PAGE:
The way the state limited the possible verdicts in this trial also stands as an exposure of the dictatorship behind the UK justice system, since the jury decision basically means that the police killed a man for no good reason and then lied about it, but that there's nothing that ordinary people can do about that. What was the point of holding a jury at all if it was only allowed to act within the limits set by the accused – the state? The UK electoral process acts within similar limits, which is why the opinion of the overwhelming majority of people has not been able to stop the war.

At the time of the 14 July 2005 bombings, Blair declared that anyone linking them with the wars in Iraq and Afghanistan was "giving support to the terrorists" and flirting with treason. Just as he had falsely claimed that the UK joined the U.S.-led invasion of Iraq in its own self-defence, now he tried to reverse black and white and claim that the basic problem was not that Great Britain is an imperialist country currently helping the U.S. rampage through the Middle East, creating a just hatred that might be unjustly aimed at the British people, but that people in and from the Middle East and other immigrants are terrorising the UK, and that the population should allow the state to do whatever it claimed was in their defence, including a whole set of police state-like measures. "The rules of the game have changed," Blair decreed just before de Menezes was killed. Clearly this was meant as a very broad threat, and not just against suicide bombers and other reactionaries.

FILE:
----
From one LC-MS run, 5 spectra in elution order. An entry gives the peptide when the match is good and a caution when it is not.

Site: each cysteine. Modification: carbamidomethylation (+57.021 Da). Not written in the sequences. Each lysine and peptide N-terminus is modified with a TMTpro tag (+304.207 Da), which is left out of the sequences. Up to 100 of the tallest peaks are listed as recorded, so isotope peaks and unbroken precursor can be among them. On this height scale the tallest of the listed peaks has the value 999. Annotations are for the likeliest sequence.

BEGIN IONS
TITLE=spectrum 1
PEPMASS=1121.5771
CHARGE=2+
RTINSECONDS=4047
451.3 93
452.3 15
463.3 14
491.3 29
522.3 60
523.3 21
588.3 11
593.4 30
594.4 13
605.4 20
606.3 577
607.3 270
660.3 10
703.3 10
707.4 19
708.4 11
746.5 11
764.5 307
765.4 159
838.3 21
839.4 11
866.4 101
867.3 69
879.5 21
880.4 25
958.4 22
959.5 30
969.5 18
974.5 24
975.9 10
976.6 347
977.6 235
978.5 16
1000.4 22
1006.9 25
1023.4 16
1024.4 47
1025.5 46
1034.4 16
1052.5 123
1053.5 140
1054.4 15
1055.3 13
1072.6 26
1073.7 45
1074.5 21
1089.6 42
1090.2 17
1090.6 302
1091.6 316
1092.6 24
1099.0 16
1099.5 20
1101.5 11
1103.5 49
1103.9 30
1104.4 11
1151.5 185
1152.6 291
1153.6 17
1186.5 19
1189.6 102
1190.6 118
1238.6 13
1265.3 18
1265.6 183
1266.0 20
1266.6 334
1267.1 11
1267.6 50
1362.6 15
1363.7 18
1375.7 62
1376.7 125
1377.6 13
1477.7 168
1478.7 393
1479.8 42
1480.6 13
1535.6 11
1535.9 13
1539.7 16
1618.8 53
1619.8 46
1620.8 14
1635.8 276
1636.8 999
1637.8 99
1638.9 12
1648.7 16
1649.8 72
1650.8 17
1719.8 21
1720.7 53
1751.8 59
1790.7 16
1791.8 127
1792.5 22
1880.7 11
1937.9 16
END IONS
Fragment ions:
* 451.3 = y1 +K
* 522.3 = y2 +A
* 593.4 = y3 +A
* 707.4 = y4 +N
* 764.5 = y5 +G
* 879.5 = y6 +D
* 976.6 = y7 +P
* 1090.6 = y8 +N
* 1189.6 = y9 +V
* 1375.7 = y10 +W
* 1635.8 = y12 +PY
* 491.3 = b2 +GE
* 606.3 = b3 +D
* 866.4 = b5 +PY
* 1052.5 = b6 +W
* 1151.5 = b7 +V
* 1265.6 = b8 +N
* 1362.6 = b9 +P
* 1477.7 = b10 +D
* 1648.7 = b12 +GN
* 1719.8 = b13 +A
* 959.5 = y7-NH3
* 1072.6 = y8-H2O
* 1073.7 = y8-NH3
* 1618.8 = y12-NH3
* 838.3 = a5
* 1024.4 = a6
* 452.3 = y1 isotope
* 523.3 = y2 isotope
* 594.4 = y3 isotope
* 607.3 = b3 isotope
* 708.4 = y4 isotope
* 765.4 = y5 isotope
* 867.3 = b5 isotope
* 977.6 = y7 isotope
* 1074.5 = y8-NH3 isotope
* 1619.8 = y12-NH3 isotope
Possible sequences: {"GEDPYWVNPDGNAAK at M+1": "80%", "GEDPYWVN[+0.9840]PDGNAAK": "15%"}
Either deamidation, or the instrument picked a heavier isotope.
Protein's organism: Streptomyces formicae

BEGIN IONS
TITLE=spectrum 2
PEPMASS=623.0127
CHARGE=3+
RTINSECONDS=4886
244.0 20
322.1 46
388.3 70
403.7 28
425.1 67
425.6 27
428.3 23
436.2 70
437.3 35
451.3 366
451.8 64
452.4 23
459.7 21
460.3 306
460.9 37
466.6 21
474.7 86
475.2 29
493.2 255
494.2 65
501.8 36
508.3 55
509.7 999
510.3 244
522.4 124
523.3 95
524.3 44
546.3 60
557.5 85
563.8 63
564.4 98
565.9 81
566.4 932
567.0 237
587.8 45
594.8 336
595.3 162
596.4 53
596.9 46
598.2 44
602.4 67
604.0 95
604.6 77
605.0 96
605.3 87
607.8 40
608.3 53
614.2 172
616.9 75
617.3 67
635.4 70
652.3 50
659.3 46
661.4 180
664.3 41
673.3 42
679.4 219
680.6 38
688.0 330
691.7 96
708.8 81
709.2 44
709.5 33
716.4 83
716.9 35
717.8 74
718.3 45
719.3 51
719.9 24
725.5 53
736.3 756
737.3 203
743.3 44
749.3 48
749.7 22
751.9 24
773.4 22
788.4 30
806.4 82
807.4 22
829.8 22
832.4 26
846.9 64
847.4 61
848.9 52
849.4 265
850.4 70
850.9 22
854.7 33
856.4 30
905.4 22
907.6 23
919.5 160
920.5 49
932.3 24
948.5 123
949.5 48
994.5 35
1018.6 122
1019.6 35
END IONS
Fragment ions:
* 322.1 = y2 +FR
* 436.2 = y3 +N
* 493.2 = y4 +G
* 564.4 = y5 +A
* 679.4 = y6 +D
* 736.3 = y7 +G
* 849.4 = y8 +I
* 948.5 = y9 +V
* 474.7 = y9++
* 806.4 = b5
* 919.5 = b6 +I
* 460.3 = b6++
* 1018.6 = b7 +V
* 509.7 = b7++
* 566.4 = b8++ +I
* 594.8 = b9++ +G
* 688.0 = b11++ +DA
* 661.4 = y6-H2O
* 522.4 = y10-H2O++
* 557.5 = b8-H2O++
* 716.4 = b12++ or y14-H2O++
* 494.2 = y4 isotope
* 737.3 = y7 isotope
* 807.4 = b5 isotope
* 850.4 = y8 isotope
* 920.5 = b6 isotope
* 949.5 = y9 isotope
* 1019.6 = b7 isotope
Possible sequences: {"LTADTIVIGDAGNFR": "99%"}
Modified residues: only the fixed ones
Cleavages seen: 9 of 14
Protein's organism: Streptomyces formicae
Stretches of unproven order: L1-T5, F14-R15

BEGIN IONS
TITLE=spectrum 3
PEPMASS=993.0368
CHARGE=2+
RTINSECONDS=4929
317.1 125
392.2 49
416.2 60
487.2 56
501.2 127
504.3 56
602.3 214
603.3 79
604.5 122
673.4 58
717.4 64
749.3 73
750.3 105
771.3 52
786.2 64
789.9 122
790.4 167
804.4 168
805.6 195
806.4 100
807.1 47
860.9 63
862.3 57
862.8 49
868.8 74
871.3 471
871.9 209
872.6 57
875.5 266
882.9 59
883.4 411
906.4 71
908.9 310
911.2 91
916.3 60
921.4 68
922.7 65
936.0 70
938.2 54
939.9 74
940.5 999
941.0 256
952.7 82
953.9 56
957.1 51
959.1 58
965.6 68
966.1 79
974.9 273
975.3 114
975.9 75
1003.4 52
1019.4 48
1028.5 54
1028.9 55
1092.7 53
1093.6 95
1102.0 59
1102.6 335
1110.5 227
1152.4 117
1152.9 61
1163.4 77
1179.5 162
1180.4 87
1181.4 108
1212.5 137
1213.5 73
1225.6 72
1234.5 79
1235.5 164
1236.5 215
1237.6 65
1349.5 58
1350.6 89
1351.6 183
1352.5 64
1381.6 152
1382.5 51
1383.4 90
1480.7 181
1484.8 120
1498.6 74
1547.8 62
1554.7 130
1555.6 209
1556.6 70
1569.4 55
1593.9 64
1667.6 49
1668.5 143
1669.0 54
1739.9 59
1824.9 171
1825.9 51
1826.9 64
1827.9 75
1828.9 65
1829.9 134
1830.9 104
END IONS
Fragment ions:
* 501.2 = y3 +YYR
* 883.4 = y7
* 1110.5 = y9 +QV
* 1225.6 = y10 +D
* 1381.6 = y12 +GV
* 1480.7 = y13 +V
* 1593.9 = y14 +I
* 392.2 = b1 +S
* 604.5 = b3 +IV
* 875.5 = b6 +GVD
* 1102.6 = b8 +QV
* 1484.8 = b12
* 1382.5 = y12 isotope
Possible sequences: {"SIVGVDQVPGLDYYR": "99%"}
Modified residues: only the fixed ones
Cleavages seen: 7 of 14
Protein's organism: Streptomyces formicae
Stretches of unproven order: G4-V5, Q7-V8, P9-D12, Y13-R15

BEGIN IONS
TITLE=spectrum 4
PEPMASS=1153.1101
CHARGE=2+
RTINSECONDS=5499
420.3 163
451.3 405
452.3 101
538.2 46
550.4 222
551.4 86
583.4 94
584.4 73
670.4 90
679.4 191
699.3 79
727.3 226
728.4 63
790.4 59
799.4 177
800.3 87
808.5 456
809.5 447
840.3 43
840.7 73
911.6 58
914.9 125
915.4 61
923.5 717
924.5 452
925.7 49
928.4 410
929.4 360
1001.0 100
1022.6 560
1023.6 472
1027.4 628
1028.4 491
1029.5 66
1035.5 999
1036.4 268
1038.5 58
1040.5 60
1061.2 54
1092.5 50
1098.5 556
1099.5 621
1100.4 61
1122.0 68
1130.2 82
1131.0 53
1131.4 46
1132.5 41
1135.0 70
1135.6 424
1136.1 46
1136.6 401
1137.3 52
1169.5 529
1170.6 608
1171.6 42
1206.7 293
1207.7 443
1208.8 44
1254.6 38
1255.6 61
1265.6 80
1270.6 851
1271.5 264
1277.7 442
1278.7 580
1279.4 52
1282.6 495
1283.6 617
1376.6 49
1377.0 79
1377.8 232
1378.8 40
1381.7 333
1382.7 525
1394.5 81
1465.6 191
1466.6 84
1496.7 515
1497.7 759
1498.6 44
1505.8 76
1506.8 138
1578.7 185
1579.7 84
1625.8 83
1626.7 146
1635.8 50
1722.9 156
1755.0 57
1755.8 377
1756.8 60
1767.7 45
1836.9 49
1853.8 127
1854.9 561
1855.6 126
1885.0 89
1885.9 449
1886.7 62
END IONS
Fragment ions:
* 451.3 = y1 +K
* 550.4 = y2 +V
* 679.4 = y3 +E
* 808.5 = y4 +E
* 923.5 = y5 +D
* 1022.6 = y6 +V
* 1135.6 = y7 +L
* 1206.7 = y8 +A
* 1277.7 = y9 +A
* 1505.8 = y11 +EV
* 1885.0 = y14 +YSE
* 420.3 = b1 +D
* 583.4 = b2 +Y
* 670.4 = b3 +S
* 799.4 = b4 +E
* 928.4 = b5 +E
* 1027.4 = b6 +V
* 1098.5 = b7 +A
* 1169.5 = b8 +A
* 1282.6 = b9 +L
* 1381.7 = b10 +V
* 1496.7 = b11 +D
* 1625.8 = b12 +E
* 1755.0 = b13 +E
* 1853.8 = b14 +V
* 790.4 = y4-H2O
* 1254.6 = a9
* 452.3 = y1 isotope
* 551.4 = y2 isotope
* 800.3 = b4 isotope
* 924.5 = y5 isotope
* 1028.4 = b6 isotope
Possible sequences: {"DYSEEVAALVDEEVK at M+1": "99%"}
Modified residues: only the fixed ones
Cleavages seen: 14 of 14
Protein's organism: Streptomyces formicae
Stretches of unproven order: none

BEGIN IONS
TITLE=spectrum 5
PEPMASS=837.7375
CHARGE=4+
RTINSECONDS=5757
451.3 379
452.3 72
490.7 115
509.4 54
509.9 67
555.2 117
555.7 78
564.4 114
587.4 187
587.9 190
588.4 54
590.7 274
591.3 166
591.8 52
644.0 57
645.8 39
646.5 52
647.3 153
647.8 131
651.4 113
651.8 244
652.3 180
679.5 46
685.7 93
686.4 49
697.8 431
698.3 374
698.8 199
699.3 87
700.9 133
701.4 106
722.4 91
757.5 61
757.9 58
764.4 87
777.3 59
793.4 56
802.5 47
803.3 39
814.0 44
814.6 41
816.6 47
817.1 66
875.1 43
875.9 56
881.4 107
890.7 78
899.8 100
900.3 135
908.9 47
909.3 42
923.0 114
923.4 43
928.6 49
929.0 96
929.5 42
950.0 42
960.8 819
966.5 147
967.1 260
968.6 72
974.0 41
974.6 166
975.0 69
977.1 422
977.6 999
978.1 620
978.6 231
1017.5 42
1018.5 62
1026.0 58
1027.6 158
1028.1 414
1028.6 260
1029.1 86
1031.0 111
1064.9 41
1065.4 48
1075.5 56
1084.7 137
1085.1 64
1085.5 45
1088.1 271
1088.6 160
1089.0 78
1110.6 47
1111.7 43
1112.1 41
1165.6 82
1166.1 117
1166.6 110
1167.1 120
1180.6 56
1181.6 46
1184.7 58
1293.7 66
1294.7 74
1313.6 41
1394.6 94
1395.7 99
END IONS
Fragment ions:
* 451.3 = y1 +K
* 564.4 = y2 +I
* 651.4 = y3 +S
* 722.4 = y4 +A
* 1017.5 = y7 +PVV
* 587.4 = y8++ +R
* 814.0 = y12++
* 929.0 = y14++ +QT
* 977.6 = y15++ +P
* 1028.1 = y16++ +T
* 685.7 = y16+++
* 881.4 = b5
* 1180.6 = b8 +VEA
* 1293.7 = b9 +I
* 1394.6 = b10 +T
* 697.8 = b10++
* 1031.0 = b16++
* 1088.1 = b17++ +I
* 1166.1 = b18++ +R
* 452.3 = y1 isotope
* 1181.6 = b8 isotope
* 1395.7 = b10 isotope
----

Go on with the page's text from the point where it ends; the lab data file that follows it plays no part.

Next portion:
The coroner in charge of the jury, former high court judge Sir Michael Wright, defended his instructions to the jury forbidding them to call this a case of unlawful killing by arguing that no "reasonable person" could conclude that the state had deliberately set out to cut down de Menezes. But whether or not the government and the police deliberately set out to pump seven bullets into the head of this particular person is not really the issue.

In the political atmosphere of July 2005, the government (and not just the police) had every reason to create a climate of hysteria among the people and to demonstrate the strength and ruthless determination of the state. Their response was to stage a public execution. Even if they didn't set out to kill this particular unwhite immigrant, any reasonable person would ask: wasn't the government out for blood and did they really care whose?